Another simple thing you can do is to have the tubes tested. A lot of repair shops will do this for free or a small fee, especially if you’re an existing customer. It pays to befriend your local amp tech! We aren’t all salty dogs. You’ll want to gently remove your tubes one at a time and number them with a Sharpie (it won’t hurt the tube) to let you know where that tube came from. Make a diagram of the tube layout if there isn’t one on the amp or if it has a more complex layout than a straight line. Wrap them up in bubble wrap or tissue and take them by a tube shop. You might want to call in advance to make sure they have the time to do this. This is also a good opportunity to check that all the tubes are correct. It’s a common mistake to use a 12AX7 where a 12AT7 should be, etc.
SPEAKERS AND CABINETS
While you’re checking out the tubes, take a second to examine the speakers, speaker connectors, and cabinet. Check the connections to each speaker and make sure that they are snug or, if soldered to the terminals, that the solder joint is solid and not cracked or broken. Loose speaker connections can lead to disastrous results and expensive repairs.
Look at how the speakers are mounted to the speaker baffle. If those screws or nuts are loose, it’s a good idea to tighten them down. Be careful not to overtighten; a little tighter than hand tight is good enough. But you want them to be secure so they don’t rattle around even more in the back of your van.
Amps have wildly varying cabinet construction methods but if your speaker cabinet uses screws to secure any part of it, it’s easy enough to go over them and make sure they’re tight. Again, a little more than hand tight is usually good enough.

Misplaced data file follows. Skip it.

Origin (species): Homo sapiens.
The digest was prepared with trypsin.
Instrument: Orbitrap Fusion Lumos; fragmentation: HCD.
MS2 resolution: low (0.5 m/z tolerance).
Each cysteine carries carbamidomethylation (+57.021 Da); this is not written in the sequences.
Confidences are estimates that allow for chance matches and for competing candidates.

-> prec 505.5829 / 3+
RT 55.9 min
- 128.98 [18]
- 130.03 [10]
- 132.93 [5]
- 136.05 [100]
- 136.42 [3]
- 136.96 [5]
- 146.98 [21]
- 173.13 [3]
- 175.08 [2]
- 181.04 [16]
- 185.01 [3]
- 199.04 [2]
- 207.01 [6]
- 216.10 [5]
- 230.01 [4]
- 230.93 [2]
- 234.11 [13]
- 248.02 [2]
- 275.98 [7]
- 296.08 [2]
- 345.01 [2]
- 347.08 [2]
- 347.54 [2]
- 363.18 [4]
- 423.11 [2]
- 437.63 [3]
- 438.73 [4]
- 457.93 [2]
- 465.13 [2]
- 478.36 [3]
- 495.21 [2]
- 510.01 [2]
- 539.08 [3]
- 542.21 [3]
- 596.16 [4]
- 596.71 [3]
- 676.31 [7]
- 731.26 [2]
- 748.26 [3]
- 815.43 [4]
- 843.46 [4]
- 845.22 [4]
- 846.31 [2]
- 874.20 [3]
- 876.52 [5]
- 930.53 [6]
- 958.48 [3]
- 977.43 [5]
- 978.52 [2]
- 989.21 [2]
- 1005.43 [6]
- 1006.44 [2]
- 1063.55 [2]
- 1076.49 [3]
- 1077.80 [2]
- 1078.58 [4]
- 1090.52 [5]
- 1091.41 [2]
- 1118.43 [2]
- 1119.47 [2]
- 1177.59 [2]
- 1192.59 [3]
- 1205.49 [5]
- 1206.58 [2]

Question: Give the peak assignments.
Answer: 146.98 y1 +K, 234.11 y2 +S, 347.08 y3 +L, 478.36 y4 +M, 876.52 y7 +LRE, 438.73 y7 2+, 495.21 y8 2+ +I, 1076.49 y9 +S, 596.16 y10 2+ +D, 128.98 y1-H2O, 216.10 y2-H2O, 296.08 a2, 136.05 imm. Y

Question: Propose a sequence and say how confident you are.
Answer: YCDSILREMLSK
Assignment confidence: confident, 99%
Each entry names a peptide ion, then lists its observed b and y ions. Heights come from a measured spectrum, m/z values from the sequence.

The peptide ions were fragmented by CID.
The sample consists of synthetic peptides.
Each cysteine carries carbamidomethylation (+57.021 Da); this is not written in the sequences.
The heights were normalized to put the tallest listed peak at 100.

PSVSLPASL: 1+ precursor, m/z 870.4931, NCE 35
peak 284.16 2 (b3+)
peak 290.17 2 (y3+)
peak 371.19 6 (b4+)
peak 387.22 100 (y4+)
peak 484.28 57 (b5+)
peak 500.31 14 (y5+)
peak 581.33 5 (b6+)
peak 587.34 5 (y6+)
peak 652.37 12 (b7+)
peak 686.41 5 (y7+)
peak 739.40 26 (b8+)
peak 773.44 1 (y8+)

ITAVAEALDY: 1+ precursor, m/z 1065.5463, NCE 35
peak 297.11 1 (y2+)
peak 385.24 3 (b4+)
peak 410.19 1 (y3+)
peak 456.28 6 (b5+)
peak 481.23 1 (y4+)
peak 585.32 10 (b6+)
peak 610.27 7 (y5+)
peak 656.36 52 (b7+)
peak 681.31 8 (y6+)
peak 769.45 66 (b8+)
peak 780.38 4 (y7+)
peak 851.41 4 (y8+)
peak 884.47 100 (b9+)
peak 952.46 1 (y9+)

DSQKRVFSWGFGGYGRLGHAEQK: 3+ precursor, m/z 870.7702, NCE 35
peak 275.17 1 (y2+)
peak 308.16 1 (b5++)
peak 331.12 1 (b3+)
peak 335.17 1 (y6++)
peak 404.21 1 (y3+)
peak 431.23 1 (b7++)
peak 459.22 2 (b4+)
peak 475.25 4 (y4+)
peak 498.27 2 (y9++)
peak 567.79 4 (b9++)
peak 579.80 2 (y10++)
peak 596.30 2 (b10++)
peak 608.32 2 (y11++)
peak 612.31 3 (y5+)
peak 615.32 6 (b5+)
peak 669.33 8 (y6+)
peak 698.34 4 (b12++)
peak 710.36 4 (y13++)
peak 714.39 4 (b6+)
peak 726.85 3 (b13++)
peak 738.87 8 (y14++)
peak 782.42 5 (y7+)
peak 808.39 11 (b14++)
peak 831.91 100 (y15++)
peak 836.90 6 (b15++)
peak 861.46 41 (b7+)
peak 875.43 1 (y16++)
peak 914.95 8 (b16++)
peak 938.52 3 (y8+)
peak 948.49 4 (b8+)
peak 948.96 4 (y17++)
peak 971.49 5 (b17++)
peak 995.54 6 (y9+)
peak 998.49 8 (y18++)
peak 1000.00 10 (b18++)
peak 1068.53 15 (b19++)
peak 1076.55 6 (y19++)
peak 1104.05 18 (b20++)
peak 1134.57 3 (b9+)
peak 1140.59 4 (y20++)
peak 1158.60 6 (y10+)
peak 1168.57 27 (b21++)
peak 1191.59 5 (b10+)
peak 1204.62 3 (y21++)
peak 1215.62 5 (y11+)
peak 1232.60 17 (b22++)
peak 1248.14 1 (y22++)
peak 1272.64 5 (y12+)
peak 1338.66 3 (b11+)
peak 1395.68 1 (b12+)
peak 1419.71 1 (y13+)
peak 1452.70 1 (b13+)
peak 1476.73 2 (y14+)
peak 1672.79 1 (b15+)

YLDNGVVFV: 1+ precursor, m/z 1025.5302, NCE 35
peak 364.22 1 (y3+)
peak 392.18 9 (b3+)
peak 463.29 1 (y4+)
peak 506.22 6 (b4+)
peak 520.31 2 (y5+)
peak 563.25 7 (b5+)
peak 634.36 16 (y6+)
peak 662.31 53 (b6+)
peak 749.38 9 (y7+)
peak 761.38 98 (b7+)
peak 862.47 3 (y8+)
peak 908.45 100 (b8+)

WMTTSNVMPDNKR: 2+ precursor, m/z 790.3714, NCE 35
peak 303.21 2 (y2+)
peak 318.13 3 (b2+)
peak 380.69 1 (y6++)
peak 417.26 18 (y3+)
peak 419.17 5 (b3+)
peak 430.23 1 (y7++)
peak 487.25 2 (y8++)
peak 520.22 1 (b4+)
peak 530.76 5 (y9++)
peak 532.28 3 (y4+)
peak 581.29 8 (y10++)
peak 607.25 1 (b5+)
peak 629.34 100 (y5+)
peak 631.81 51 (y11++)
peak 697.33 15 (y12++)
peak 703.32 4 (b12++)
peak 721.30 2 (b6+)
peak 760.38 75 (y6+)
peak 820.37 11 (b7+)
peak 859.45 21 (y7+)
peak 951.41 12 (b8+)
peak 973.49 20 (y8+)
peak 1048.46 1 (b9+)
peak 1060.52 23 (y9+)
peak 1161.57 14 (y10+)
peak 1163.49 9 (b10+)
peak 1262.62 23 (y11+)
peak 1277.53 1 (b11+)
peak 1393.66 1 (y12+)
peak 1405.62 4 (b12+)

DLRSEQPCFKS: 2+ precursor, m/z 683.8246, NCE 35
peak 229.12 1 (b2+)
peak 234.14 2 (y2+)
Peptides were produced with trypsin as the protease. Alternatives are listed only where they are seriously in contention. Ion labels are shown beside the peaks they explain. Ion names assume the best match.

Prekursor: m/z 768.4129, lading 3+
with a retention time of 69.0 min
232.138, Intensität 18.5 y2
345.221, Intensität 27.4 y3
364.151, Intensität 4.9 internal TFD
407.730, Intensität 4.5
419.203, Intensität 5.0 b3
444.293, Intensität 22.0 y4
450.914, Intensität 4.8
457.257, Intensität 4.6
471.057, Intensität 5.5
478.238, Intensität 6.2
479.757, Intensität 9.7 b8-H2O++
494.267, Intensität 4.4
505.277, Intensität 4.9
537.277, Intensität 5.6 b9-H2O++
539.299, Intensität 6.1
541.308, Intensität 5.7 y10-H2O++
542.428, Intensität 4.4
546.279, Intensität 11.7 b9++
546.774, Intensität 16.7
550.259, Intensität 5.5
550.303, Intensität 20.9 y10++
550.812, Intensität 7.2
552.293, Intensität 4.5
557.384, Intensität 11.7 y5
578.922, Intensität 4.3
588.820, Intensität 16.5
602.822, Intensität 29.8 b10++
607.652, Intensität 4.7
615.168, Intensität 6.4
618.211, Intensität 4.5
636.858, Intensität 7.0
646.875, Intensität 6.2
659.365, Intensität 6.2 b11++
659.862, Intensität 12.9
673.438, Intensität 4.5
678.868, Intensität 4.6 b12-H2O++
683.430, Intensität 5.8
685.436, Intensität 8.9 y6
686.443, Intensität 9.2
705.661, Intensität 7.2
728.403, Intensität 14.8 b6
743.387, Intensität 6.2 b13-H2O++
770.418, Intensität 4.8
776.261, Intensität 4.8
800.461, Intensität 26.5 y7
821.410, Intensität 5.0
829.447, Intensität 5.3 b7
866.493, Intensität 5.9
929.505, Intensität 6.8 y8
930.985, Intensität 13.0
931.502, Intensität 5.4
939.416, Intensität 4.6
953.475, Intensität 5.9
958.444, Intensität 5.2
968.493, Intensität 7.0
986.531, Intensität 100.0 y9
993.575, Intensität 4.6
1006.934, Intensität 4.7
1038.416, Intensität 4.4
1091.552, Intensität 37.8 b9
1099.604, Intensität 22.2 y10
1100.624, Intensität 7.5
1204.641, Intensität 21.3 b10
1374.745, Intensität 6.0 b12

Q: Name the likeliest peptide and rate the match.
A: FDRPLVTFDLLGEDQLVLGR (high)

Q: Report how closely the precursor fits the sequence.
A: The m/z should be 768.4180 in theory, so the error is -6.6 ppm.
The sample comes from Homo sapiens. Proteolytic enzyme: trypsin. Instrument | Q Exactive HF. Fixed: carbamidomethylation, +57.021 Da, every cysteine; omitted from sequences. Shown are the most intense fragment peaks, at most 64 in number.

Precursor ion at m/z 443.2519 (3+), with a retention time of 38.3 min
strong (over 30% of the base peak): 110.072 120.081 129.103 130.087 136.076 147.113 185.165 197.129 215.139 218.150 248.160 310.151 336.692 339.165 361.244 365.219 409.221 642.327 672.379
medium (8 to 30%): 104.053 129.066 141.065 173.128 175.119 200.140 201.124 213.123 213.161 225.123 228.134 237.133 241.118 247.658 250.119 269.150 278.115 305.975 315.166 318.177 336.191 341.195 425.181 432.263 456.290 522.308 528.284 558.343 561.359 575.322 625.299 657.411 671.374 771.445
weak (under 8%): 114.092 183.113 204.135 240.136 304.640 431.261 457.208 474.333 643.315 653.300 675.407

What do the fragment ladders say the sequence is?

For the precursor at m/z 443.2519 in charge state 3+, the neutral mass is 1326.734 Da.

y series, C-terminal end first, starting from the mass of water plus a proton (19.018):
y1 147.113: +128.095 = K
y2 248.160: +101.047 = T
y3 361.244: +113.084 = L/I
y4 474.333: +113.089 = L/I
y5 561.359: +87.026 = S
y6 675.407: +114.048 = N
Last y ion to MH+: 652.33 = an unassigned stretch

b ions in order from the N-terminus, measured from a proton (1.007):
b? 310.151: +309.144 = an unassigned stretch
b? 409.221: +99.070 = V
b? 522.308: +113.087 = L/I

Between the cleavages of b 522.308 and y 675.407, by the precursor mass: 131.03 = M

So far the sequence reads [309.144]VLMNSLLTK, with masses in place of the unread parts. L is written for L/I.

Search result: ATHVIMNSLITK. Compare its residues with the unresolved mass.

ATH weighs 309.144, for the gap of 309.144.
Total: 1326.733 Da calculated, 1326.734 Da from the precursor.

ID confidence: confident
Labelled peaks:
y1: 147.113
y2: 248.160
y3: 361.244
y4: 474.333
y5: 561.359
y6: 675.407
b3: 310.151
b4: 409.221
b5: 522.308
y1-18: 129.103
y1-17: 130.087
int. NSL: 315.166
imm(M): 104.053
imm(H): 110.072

A really powerful tool in solving amp problems is having a logical method of troubleshooting. A lot of nebulous words get thrown around when talking about amps, but there is no magic as to how they work. Taking the time to understand your gear at a basic level will help you in the long run. Your job is to whittle down and rule out all the potential sources of the problem until there is one left. Logic is your friend here. If something is easily reproducible by a consistent action, that is a huge sign that you are headed in the right direction. Or if the problem happens when you do one thing but not another, that is another big clue. Investigate, isolate, eliminate, and repeat until you home in on the source of the problem.
If any of these things occur, take your amp to a qualified tech.
Seriously loud buzzing or popping that is not affected by the volume knob of the amp. This is a common sign of a failure in the power section of the amp. Do not continue playing on the amp. Turn it off and take it to a tech.
Blowing fuses is also a sign of a more serious issue. Don’t put a bigger fuse in. You’re just asking for trouble and an even more expensive repair.
Smoke! If your amp starts melting things other than faces, it’s time to shut it down and take it to a tech.
Shocks! If your amp is producing sparks or if you are getting shocked when you touch the amp, that is a big red flag. Turn it off immediately and get it to the doctor.
Strange tube behavior like flashing or glowing bright red also means there’s something wrong.
With online shopping supplanting brick and mortar stores, it’s increasingly difficult to find some of the parts you might need to get your amp running again during a tour. But there are still resources to get help when you’re far away from home.
Ask local friends who they take their amp to.
The venue might employ a tech or know of one.
Backline companies usually retain some sort of tech to maintain their gear.
A lot of guitar repair folks have some tubes or amp parts on hand too. They also usually know a few amp techs in town.
Most amp techs will have the most common tubes in stock and will usually sell them to you.
Local guitar stores generally have some tubes on hand. I find the bigger stores have a more limited selection but your mileage may vary.
I get a lot of referral work at Swantronics, especially from touring bands, and I almost always give them favorable treatment when I can. Having toured myself for so long, I know how hard it can be to get a problem solved on the road. Kindness and patience can go a long way in these scenarios!
I really hope this basic guide can help equip you with some tools, methods, troubleshooting to get and keep your amp roaring and road-ready! In the future, I’d like to dive into the deep end on some basic concepts that will expand on some of the ideas I’ve laid out above. Looking forward to seeing you then. Thanks for reading!